Poor planning and careless leaders impact your world. For example, you and your 9 colleagues have all worked, packing widgets, for your employer since the plant opened 10 years ago – all dedicated, loyal, hardworking employees. All of a sudden there’s a surge in widget orders and your employer decides to hire 10 part-time workers to help on the assembly line. A month later, sales and revenue drop back to normal levels making it difficult to pay all current employees . Regardless, the employer can’t stand the thought of letting the new workers go and decides they can help in other areas of the plant. There’s isn’t sufficient revenue to pay everyone so next best thing is to reduce working hours, wages and benefits of his longstanding and loyal employees. Fair?

    It’s about being responsible – not always about hate.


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    Replies
    1. Thank you OR!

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    2. OR,I agree with everything you said and might I add why are people so willing to ignore the fact that we have a group of people in our country/city that not only broke the law by entering this country illegally but continue to disrespect our laws everyday they remain. Not only are they committing a crime, but they have proven to be a drain on our resources, in particular our hospitals and police. We actually do a disservice to our city by aiding and abetting.Our property taxes are out of control with the majority of it going to law enforcement. Just imagine if that funding was cut.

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  4. Too bad Trump only pays attention to himself and his self-interests. He is still a spoiled rich kid and has that maturity level. A shame for a man of 70. Maybe he will grow up some day, but when he is no longer around, only his family may mourn his lost.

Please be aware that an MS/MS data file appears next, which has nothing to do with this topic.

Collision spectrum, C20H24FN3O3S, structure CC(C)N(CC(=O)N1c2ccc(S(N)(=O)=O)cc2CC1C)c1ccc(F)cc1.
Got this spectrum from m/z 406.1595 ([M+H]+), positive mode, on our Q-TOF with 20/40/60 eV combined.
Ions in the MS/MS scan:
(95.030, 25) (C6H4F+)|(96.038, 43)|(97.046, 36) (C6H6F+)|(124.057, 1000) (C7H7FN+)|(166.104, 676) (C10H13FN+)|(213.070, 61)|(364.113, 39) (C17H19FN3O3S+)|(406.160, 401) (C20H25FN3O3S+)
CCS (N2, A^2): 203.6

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    1. My niece is with her husband in Mexico. The husband is working on a research project at a Mexican University. She applied for an identity card. The fee associated with the acquisition is expensive. The card allows her to do some things she is not currently permitted to do. She asked if she ponied up the money whether it would enable her to work legally. Absolutely not. There is another card, even more expensive , which may or may not be approved, to allow her to work in Mexico. I have done business in Taiwan. To go there requires a Visa issued by the Republic of China (Taiwanese government ). It requires you to complete an extensive application in which you provide a complete identification including background, purpose of visit. and of course pay some money. The stay is limited to, I believe, 90 days. If you overstay without permission some armed gentlemen will seek you out. They will put you in the slammer until they escort you to the airport and ship you back where you came from. Every country has its rules regarding visits, work and immigration. The difference between the United States and almost every other country, if not every other country, is that every other country enforces their rules. Usually very vigorously. As to El Senor Trump, while he is an eccentric and never should have been permitted to visit the White House, let alone reside there, not all of his ideas are wrong. Much of his message is warranted, sadly, delivered by the wrong messenger.